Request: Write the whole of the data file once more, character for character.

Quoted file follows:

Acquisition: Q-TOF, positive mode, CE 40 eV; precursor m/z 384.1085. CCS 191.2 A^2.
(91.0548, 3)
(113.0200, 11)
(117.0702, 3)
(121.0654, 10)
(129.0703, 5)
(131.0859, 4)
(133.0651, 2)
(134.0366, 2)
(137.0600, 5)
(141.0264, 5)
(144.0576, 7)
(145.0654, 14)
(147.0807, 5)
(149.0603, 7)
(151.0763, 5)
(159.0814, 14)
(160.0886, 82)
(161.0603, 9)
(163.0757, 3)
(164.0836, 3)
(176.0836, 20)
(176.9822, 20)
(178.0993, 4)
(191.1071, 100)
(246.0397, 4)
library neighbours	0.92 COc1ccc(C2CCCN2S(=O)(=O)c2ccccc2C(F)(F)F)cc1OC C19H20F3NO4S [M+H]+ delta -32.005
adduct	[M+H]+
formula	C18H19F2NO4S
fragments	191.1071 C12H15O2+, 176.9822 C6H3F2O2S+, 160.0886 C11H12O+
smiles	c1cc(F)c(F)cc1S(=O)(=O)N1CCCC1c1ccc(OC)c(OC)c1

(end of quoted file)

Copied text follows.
Acquisition: Q-TOF, positive mode, CE 40 eV; precursor m/z 384.1085. CCS 191.2 A^2.
(91.0548, 3)
(113.0200, 11)
(117.0702, 3)
(121.0654, 10)
(129.0703, 5)
(131.0859, 4)
(133.0651, 2)
(134.0366, 2)
(137.0600, 5)
(141.0264, 5)
(144.0576, 7)
(145.0654, 14)
(147.0807, 5)
(149.0603, 7)
(151.0763, 5)
(159.0814, 14)
(160.0886, 82)
(161.0603, 9)
(163.0757, 3)
(164.0836, 3)
(176.0836, 20)
(176.9822, 20)
(178.0993, 4)
(191.1071, 100)
(246.0397, 4)
library neighbours	0.92 COc1ccc(C2CCCN2S(=O)(=O)c2ccccc2C(F)(F)F)cc1OC C19H20F3NO4S [M+H]+ delta -32.005
adduct	[M+H]+
formula	C18H19F2NO4S
fragments	191.1071 C12H15O2+, 176.9822 C6H3F2O2S+, 160.0886 C11H12O+
smiles	c1cc(F)c(F)cc1S(=O)(=O)N1CCCC1c1ccc(OC)c(OC)c1